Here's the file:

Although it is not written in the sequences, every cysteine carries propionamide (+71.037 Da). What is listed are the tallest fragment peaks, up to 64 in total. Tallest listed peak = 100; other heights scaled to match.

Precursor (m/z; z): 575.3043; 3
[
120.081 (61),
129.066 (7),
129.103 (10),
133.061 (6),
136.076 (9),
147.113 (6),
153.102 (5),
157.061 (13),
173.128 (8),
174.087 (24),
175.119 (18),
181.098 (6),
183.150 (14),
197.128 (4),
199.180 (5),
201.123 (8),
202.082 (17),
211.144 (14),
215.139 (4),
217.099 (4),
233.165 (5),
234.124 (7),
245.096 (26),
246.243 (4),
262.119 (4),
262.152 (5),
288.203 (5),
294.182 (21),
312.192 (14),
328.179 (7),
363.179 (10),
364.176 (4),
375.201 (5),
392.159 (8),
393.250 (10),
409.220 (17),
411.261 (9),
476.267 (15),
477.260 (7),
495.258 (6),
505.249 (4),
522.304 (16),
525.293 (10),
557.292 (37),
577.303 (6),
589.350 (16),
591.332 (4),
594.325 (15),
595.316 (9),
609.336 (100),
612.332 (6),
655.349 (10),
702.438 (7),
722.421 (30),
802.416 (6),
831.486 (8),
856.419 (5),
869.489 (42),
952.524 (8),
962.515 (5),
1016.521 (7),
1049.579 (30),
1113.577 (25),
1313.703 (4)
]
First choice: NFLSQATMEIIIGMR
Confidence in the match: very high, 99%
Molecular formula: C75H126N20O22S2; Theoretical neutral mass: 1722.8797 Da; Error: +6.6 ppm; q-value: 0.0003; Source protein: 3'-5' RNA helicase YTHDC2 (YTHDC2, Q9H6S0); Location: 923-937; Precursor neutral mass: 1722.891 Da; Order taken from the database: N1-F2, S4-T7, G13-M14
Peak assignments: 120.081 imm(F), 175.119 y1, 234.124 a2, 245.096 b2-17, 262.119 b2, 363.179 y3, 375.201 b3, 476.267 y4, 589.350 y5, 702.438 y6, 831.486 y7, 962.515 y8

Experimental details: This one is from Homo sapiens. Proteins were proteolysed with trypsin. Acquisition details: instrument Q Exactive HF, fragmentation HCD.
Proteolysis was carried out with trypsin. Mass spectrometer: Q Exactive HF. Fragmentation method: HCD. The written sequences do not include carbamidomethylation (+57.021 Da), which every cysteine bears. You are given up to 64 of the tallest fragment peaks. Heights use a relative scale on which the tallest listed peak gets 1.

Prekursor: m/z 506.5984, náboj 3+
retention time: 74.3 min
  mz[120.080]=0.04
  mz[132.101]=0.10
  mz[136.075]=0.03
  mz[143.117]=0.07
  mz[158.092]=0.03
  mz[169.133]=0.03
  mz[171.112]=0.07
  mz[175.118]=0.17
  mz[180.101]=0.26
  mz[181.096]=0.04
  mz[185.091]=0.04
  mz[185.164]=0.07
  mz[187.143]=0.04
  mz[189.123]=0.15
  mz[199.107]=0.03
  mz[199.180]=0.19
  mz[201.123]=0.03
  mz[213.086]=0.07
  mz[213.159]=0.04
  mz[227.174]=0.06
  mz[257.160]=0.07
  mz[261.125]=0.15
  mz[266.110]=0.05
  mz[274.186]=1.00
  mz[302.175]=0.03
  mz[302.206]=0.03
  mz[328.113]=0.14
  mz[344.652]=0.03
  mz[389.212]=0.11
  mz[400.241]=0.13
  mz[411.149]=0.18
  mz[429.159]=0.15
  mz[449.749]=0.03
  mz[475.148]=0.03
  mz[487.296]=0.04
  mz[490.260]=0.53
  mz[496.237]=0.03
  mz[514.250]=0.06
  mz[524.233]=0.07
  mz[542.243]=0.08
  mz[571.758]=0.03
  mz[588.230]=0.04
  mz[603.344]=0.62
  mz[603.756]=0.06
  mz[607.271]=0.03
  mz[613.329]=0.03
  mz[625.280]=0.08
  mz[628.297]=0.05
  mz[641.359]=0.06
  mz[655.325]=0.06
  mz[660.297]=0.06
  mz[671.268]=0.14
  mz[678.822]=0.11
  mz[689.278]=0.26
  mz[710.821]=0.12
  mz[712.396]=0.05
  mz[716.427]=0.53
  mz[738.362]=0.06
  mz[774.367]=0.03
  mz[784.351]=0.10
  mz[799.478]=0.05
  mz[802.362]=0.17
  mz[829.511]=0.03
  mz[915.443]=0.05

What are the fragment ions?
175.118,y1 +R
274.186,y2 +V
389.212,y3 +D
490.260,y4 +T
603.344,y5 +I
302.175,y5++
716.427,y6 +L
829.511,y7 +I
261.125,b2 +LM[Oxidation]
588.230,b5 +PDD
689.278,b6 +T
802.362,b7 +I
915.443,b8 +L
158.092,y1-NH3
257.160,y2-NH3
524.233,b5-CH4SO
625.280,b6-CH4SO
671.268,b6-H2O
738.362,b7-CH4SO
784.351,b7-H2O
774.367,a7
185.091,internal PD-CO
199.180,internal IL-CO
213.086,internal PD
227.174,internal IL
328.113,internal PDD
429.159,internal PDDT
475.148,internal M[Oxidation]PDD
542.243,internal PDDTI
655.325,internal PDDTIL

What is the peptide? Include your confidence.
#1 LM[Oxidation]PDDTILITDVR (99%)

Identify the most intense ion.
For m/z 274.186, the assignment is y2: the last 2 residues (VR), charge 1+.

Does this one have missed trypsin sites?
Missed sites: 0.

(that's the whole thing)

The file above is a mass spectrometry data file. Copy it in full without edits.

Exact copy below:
Although it is not written in the sequences, every cysteine carries propionamide (+71.037 Da). What is listed are the tallest fragment peaks, up to 64 in total. Tallest listed peak = 100; other heights scaled to match.

Precursor (m/z; z): 575.3043; 3
[
120.081 (61),
129.066 (7),
129.103 (10),
133.061 (6),
136.076 (9),
147.113 (6),
153.102 (5),
157.061 (13),
173.128 (8),
174.087 (24),
175.119 (18),
181.098 (6),
183.150 (14),
197.128 (4),
199.180 (5),
201.123 (8),
202.082 (17),
211.144 (14),
215.139 (4),
217.099 (4),
233.165 (5),
234.124 (7),
245.096 (26),
246.243 (4),
262.119 (4),
262.152 (5),
288.203 (5),
294.182 (21),
312.192 (14),
328.179 (7),
363.179 (10),
364.176 (4),
375.201 (5),
392.159 (8),
393.250 (10),
409.220 (17),
411.261 (9),
476.267 (15),
477.260 (7),
495.258 (6),
505.249 (4),
522.304 (16),
525.293 (10),
557.292 (37),
577.303 (6),
589.350 (16),
591.332 (4),
594.325 (15),
595.316 (9),
609.336 (100),
612.332 (6),
655.349 (10),
702.438 (7),
722.421 (30),
802.416 (6),
831.486 (8),
856.419 (5),
869.489 (42),
952.524 (8),
962.515 (5),
1016.521 (7),
1049.579 (30),
1113.577 (25),
1313.703 (4)
]
First choice: NFLSQATMEIIIGMR
Confidence in the match: very high, 99%
Molecular formula: C75H126N20O22S2; Theoretical neutral mass: 1722.8797 Da; Error: +6.6 ppm; q-value: 0.0003; Source protein: 3'-5' RNA helicase YTHDC2 (YTHDC2, Q9H6S0); Location: 923-937; Precursor neutral mass: 1722.891 Da; Order taken from the database: N1-F2, S4-T7, G13-M14
Peak assignments: 120.081 imm(F), 175.119 y1, 234.124 a2, 245.096 b2-17, 262.119 b2, 363.179 y3, 375.201 b3, 476.267 y4, 589.350 y5, 702.438 y6, 831.486 y7, 962.515 y8

Experimental details: This one is from Homo sapiens. Proteins were proteolysed with trypsin. Acquisition details: instrument Q Exactive HF, fragmentation HCD.
Proteolysis was carried out with trypsin. Mass spectrometer: Q Exactive HF. Fragmentation method: HCD. The written sequences do not include carbamidomethylation (+57.021 Da), which every cysteine bears. You are given up to 64 of the tallest fragment peaks. Heights use a relative scale on which the tallest listed peak gets 1.

Prekursor: m/z 506.5984, náboj 3+
retention time: 74.3 min
  mz[120.080]=0.04
  mz[132.101]=0.10
  mz[136.075]=0.03
  mz[143.117]=0.07
  mz[158.092]=0.03
  mz[169.133]=0.03
  mz[171.112]=0.07
  mz[175.118]=0.17
  mz[180.101]=0.26
  mz[181.096]=0.04
  mz[185.091]=0.04
  mz[185.164]=0.07
  mz[187.143]=0.04
  mz[189.123]=0.15
  mz[199.107]=0.03
  mz[199.180]=0.19
  mz[201.123]=0.03
  mz[213.086]=0.07
  mz[213.159]=0.04
  mz[227.174]=0.06
  mz[257.160]=0.07
  mz[261.125]=0.15
  mz[266.110]=0.05
  mz[274.186]=1.00
  mz[302.175]=0.03
  mz[302.206]=0.03
  mz[328.113]=0.14
  mz[344.652]=0.03
  mz[389.212]=0.11
  mz[400.241]=0.13
  mz[411.149]=0.18
  mz[429.159]=0.15
  mz[449.749]=0.03
  mz[475.148]=0.03
  mz[487.296]=0.04
  mz[490.260]=0.53
  mz[496.237]=0.03
  mz[514.250]=0.06
  mz[524.233]=0.07
  mz[542.243]=0.08
  mz[571.758]=0.03
  mz[588.230]=0.04
  mz[603.344]=0.62
  mz[603.756]=0.06
  mz[607.271]=0.03
  mz[613.329]=0.03
  mz[625.280]=0.08
  mz[628.297]=0.05
  mz[641.359]=0.06
  mz[655.325]=0.06
  mz[660.297]=0.06
  mz[671.268]=0.14
  mz[678.822]=0.11
  mz[689.278]=0.26
  mz[710.821]=0.12
  mz[712.396]=0.05
  mz[716.427]=0.53
  mz[738.362]=0.06
  mz[774.367]=0.03
  mz[784.351]=0.10
  mz[799.478]=0.05
  mz[802.362]=0.17
  mz[829.511]=0.03
  mz[915.443]=0.05

What are the fragment ions?
175.118,y1 +R
274.186,y2 +V
389.212,y3 +D
490.260,y4 +T
603.344,y5 +I
302.175,y5++
716.427,y6 +L
829.511,y7 +I
261.125,b2 +LM[Oxidation]
588.230,b5 +PDD
689.278,b6 +T
802.362,b7 +I
915.443,b8 +L
158.092,y1-NH3
257.160,y2-NH3
524.233,b5-CH4SO
625.280,b6-CH4SO
671.268,b6-H2O
738.362,b7-CH4SO
784.351,b7-H2O
774.367,a7
185.091,internal PD-CO
199.180,internal IL-CO
213.086,internal PD
227.174,internal IL
328.113,internal PDD
429.159,internal PDDT
475.148,internal M[Oxidation]PDD
542.243,internal PDDTI
655.325,internal PDDTIL

What is the peptide? Include your confidence.
#1 LM[Oxidation]PDDTILITDVR (99%)

Identify the most intense ion.
For m/z 274.186, the assignment is y2: the last 2 residues (VR), charge 1+.

Does this one have missed trypsin sites?
Missed sites: 0.